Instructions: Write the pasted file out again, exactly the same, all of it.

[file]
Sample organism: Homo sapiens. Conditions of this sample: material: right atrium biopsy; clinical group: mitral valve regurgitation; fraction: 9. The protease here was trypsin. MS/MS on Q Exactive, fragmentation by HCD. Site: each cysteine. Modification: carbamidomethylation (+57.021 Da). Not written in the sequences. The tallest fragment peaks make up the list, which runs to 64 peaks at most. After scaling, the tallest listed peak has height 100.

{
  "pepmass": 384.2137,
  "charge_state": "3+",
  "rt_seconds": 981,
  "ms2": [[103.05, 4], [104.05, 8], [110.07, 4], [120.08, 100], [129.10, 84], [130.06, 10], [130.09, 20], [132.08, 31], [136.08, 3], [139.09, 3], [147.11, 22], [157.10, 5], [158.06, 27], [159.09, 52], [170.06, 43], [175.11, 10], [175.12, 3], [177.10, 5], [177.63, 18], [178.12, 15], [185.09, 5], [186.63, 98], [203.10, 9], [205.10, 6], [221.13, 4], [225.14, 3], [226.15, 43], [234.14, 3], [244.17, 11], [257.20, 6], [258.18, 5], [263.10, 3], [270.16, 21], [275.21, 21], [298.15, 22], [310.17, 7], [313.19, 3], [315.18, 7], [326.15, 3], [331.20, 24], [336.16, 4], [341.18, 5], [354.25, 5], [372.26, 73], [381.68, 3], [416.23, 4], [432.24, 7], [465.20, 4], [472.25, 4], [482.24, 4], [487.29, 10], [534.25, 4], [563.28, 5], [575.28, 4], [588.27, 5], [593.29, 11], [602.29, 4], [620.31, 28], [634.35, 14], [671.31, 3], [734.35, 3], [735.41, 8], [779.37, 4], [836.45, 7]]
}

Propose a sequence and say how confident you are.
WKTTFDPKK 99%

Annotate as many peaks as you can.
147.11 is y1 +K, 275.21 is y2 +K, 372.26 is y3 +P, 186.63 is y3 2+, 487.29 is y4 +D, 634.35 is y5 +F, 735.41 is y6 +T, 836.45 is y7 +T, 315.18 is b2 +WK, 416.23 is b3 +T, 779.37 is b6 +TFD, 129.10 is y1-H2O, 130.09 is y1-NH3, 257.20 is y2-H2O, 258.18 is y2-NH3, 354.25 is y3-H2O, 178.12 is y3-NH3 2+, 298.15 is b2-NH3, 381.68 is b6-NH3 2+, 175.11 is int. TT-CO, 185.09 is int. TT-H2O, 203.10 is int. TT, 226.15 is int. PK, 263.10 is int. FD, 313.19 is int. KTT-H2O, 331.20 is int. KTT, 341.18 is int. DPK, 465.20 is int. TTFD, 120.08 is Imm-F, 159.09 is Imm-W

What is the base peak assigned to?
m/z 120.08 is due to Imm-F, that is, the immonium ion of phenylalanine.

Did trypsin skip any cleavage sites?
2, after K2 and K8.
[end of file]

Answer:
Sample organism: Homo sapiens. Conditions of this sample: material: right atrium biopsy; clinical group: mitral valve regurgitation; fraction: 9. The protease here was trypsin. MS/MS on Q Exactive, fragmentation by HCD. Site: each cysteine. Modification: carbamidomethylation (+57.021 Da). Not written in the sequences. The tallest fragment peaks make up the list, which runs to 64 peaks at most. After scaling, the tallest listed peak has height 100.

{
  "pepmass": 384.2137,
  "charge_state": "3+",
  "rt_seconds": 981,
  "ms2": [[103.05, 4], [104.05, 8], [110.07, 4], [120.08, 100], [129.10, 84], [130.06, 10], [130.09, 20], [132.08, 31], [136.08, 3], [139.09, 3], [147.11, 22], [157.10, 5], [158.06, 27], [159.09, 52], [170.06, 43], [175.11, 10], [175.12, 3], [177.10, 5], [177.63, 18], [178.12, 15], [185.09, 5], [186.63, 98], [203.10, 9], [205.10, 6], [221.13, 4], [225.14, 3], [226.15, 43], [234.14, 3], [244.17, 11], [257.20, 6], [258.18, 5], [263.10, 3], [270.16, 21], [275.21, 21], [298.15, 22], [310.17, 7], [313.19, 3], [315.18, 7], [326.15, 3], [331.20, 24], [336.16, 4], [341.18, 5], [354.25, 5], [372.26, 73], [381.68, 3], [416.23, 4], [432.24, 7], [465.20, 4], [472.25, 4], [482.24, 4], [487.29, 10], [534.25, 4], [563.28, 5], [575.28, 4], [588.27, 5], [593.29, 11], [602.29, 4], [620.31, 28], [634.35, 14], [671.31, 3], [734.35, 3], [735.41, 8], [779.37, 4], [836.45, 7]]
}

Propose a sequence and say how confident you are.
WKTTFDPKK 99%

Annotate as many peaks as you can.
147.11 is y1 +K, 275.21 is y2 +K, 372.26 is y3 +P, 186.63 is y3 2+, 487.29 is y4 +D, 634.35 is y5 +F, 735.41 is y6 +T, 836.45 is y7 +T, 315.18 is b2 +WK, 416.23 is b3 +T, 779.37 is b6 +TFD, 129.10 is y1-H2O, 130.09 is y1-NH3, 257.20 is y2-H2O, 258.18 is y2-NH3, 354.25 is y3-H2O, 178.12 is y3-NH3 2+, 298.15 is b2-NH3, 381.68 is b6-NH3 2+, 175.11 is int. TT-CO, 185.09 is int. TT-H2O, 203.10 is int. TT, 226.15 is int. PK, 263.10 is int. FD, 313.19 is int. KTT-H2O, 331.20 is int. KTT, 341.18 is int. DPK, 465.20 is int. TTFD, 120.08 is Imm-F, 159.09 is Imm-W

What is the base peak assigned to?
m/z 120.08 is due to Imm-F, that is, the immonium ion of phenylalanine.

Did trypsin skip any cleavage sites?
2, after K2 and K8.